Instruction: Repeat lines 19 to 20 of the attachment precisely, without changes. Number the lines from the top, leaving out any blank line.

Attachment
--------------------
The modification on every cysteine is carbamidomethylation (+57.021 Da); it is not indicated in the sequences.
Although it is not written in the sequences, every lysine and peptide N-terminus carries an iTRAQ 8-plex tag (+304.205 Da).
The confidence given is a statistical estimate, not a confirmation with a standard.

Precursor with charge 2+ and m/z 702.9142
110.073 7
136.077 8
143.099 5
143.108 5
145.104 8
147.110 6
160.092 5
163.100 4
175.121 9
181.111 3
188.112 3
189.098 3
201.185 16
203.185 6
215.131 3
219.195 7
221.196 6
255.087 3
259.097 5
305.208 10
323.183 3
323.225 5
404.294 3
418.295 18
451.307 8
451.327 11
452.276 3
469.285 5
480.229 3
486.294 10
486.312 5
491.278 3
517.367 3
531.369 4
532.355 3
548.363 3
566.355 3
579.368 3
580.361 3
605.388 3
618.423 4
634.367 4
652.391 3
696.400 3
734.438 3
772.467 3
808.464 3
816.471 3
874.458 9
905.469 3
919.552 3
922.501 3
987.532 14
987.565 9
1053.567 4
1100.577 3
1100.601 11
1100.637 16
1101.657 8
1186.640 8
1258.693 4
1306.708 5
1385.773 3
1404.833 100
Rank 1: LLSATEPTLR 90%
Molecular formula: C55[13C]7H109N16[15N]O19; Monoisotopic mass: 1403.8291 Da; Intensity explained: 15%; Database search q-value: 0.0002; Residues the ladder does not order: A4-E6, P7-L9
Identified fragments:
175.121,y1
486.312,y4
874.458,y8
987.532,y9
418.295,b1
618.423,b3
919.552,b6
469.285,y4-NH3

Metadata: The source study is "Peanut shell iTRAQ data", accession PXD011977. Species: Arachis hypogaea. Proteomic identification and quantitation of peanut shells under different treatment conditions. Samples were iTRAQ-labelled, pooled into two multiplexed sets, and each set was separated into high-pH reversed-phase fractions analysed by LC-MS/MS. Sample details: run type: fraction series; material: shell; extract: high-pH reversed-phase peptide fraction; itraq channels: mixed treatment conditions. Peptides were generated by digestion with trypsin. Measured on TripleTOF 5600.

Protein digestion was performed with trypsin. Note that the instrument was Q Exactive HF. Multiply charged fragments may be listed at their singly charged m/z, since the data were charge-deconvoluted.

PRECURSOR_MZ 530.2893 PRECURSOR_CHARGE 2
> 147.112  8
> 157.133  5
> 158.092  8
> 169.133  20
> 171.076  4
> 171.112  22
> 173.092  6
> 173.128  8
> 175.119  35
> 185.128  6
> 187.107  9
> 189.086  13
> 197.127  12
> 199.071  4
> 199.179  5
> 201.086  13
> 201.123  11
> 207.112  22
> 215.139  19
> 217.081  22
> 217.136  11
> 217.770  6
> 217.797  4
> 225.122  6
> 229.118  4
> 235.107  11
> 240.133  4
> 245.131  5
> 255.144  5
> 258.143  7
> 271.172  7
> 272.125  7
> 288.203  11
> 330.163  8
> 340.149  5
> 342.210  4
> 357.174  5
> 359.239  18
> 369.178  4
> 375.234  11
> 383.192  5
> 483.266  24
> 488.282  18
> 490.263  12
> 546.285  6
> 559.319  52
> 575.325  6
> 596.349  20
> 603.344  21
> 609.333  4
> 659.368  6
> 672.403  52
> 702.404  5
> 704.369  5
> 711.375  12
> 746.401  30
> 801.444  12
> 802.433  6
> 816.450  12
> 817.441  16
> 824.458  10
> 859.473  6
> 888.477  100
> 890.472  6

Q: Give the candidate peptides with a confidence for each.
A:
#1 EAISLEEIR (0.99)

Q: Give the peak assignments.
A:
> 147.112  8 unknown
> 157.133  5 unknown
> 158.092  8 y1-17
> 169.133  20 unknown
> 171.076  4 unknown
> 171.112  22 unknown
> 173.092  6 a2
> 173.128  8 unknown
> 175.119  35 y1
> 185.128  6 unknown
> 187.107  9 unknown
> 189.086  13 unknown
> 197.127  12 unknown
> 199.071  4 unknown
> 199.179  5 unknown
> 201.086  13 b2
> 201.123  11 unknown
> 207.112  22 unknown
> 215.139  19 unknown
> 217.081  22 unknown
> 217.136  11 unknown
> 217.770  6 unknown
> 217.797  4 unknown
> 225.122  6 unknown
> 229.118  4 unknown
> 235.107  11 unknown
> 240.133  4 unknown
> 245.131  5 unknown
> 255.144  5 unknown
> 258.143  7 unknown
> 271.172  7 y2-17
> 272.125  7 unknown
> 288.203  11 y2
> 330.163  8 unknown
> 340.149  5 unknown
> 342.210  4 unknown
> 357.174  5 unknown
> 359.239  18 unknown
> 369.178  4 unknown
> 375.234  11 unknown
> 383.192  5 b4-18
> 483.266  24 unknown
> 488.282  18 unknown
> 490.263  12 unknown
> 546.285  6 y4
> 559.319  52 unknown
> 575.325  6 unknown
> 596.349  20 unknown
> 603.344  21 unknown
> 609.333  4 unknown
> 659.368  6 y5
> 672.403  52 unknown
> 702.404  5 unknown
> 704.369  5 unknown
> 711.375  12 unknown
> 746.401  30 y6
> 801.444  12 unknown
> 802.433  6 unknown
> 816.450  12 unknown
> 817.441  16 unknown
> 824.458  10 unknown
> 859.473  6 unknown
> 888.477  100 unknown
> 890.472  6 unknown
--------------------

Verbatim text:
215.131 3
219.195 7